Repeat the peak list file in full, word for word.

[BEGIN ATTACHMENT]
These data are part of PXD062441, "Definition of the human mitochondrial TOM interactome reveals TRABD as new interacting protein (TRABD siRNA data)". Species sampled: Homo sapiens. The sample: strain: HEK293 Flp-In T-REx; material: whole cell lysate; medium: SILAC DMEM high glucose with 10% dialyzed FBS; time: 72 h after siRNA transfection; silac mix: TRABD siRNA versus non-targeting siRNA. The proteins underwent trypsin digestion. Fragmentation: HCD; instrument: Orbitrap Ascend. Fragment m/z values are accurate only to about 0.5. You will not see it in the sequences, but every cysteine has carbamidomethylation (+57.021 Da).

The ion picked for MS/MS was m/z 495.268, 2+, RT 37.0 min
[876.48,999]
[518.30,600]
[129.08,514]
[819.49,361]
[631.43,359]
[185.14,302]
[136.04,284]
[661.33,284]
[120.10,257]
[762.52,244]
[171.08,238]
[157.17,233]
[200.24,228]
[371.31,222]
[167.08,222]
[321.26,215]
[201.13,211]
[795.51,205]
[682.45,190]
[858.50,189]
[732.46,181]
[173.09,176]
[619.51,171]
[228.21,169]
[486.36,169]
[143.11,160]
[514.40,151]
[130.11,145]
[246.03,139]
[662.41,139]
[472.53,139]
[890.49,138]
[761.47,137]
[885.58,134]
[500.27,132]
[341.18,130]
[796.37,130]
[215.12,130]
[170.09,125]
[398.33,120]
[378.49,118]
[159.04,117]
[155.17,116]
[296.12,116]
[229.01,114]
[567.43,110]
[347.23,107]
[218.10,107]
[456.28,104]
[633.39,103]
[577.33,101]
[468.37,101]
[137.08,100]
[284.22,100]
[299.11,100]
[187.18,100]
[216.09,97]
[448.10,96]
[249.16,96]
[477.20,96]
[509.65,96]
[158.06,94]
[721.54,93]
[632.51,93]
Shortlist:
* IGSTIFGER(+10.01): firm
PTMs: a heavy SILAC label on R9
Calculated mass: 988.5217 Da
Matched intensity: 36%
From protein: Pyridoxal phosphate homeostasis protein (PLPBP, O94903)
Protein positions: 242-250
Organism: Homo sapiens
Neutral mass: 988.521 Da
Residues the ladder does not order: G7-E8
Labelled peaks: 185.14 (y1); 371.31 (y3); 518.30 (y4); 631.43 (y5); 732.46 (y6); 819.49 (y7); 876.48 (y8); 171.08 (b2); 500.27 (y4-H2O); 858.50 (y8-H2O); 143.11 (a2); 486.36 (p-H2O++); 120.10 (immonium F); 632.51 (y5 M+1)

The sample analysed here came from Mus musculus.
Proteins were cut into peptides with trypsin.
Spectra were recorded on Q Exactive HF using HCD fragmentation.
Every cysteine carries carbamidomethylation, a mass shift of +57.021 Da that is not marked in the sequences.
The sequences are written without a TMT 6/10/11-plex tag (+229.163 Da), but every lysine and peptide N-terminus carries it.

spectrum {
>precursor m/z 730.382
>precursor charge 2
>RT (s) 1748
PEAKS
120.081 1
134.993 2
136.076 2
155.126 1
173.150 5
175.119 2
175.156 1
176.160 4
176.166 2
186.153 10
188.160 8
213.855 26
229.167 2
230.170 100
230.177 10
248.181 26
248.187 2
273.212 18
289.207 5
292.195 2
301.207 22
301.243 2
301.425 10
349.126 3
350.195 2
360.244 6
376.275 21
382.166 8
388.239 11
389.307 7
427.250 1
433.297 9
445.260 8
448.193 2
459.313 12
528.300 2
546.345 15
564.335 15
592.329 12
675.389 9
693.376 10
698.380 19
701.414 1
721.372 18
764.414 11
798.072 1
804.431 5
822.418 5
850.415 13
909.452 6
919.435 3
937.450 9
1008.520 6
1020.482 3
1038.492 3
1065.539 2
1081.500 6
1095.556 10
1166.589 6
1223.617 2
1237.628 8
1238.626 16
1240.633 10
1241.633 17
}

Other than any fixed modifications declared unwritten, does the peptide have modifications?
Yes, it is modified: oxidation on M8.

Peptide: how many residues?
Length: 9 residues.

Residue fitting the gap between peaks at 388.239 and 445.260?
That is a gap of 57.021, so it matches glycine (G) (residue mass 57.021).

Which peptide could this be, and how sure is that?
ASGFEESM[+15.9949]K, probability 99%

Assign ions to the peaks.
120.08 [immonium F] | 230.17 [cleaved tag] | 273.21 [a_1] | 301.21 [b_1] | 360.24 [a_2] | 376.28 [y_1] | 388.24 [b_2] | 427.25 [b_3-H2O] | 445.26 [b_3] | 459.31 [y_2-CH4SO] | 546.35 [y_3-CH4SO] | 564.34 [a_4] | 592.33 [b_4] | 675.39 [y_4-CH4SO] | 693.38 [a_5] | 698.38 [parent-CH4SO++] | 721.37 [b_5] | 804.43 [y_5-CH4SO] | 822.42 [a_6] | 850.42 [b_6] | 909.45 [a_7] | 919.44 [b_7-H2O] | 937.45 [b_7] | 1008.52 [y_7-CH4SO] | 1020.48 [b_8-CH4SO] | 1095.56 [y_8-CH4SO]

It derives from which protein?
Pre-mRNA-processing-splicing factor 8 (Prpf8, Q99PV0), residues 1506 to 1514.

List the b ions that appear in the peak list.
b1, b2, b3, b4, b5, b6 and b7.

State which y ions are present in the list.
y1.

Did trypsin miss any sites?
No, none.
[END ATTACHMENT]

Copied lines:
These data are part of PXD062441, "Definition of the human mitochondrial TOM interactome reveals TRABD as new interacting protein (TRABD siRNA data)". Species sampled: Homo sapiens. The sample: strain: HEK293 Flp-In T-REx; material: whole cell lysate; medium: SILAC DMEM high glucose with 10% dialyzed FBS; time: 72 h after siRNA transfection; silac mix: TRABD siRNA versus non-targeting siRNA. The proteins underwent trypsin digestion. Fragmentation: HCD; instrument: Orbitrap Ascend. Fragment m/z values are accurate only to about 0.5. You will not see it in the sequences, but every cysteine has carbamidomethylation (+57.021 Da).

The ion picked for MS/MS was m/z 495.268, 2+, RT 37.0 min
[876.48,999]
[518.30,600]
[129.08,514]
[819.49,361]
[631.43,359]
[185.14,302]
[136.04,284]
[661.33,284]
[120.10,257]
[762.52,244]
[171.08,238]
[157.17,233]
[200.24,228]
[371.31,222]
[167.08,222]
[321.26,215]
[201.13,211]
[795.51,205]
[682.45,190]
[858.50,189]
[732.46,181]
[173.09,176]
[619.51,171]
[228.21,169]
[486.36,169]
[143.11,160]
[514.40,151]
[130.11,145]
[246.03,139]
[662.41,139]
[472.53,139]
[890.49,138]
[761.47,137]
[885.58,134]
[500.27,132]
[341.18,130]
[796.37,130]
[215.12,130]
[170.09,125]
[398.33,120]
[378.49,118]
[159.04,117]
[155.17,116]
[296.12,116]
[229.01,114]
[567.43,110]
[347.23,107]
[218.10,107]
[456.28,104]
[633.39,103]
[577.33,101]
[468.37,101]
[137.08,100]
[284.22,100]
[299.11,100]
[187.18,100]
[216.09,97]
[448.10,96]
[249.16,96]
[477.20,96]
[509.65,96]
[158.06,94]
[721.54,93]
[632.51,93]
Shortlist:
* IGSTIFGER(+10.01): firm
PTMs: a heavy SILAC label on R9
Calculated mass: 988.5217 Da
Matched intensity: 36%
From protein: Pyridoxal phosphate homeostasis protein (PLPBP, O94903)
Protein positions: 242-250
Organism: Homo sapiens
Neutral mass: 988.521 Da
Residues the ladder does not order: G7-E8
Labelled peaks: 185.14 (y1); 371.31 (y3); 518.30 (y4); 631.43 (y5); 732.46 (y6); 819.49 (y7); 876.48 (y8); 171.08 (b2); 500.27 (y4-H2O); 858.50 (y8-H2O); 143.11 (a2); 486.36 (p-H2O++); 120.10 (immonium F); 632.51 (y5 M+1)

The sample analysed here came from Mus musculus.
Proteins were cut into peptides with trypsin.
Spectra were recorded on Q Exactive HF using HCD fragmentation.
Every cysteine carries carbamidomethylation, a mass shift of +57.021 Da that is not marked in the sequences.
The sequences are written without a TMT 6/10/11-plex tag (+229.163 Da), but every lysine and peptide N-terminus carries it.

spectrum {
>precursor m/z 730.382
>precursor charge 2
>RT (s) 1748
PEAKS
120.081 1
134.993 2
136.076 2
155.126 1
173.150 5
175.119 2
175.156 1
176.160 4
176.166 2
186.153 10
188.160 8
213.855 26
229.167 2
230.170 100
230.177 10
248.181 26
248.187 2
273.212 18
289.207 5
292.195 2
301.207 22
301.243 2
301.425 10
349.126 3
350.195 2
360.244 6
376.275 21
382.166 8
388.239 11
389.307 7
427.250 1
433.297 9
445.260 8
448.193 2
459.313 12
528.300 2
546.345 15
564.335 15
592.329 12
675.389 9
693.376 10
698.380 19
701.414 1
721.372 18
764.414 11
798.072 1
804.431 5
822.418 5
850.415 13
909.452 6
919.435 3
937.450 9
1008.520 6
1020.482 3
1038.492 3
1065.539 2
1081.500 6
1095.556 10
1166.589 6
1223.617 2
1237.628 8
1238.626 16
1240.633 10
1241.633 17
}

Other than any fixed modifications declared unwritten, does the peptide have modifications?
Yes, it is modified: oxidation on M8.

Peptide: how many residues?
Length: 9 residues.

Residue fitting the gap between peaks at 388.239 and 445.260?
That is a gap of 57.021, so it matches glycine (G) (residue mass 57.021).

Which peptide could this be, and how sure is that?
ASGFEESM[+15.9949]K, probability 99%

Assign ions to the peaks.
120.08 [immonium F] | 230.17 [cleaved tag] | 273.21 [a_1] | 301.21 [b_1] | 360.24 [a_2] | 376.28 [y_1] | 388.24 [b_2] | 427.25 [b_3-H2O] | 445.26 [b_3] | 459.31 [y_2-CH4SO] | 546.35 [y_3-CH4SO] | 564.34 [a_4] | 592.33 [b_4] | 675.39 [y_4-CH4SO] | 693.38 [a_5] | 698.38 [parent-CH4SO++] | 721.37 [b_5] | 804.43 [y_5-CH4SO] | 822.42 [a_6] | 850.42 [b_6] | 909.45 [a_7] | 919.44 [b_7-H2O] | 937.45 [b_7] | 1008.52 [y_7-CH4SO] | 1020.48 [b_8-CH4SO] | 1095.56 [y_8-CH4SO]

It derives from which protein?
Pre-mRNA-processing-splicing factor 8 (Prpf8, Q99PV0), residues 1506 to 1514.

List the b ions that appear in the peak list.
b1, b2, b3, b4, b5, b6 and b7.

State which y ions are present in the list.
y1.

Did trypsin miss any sites?
No, none.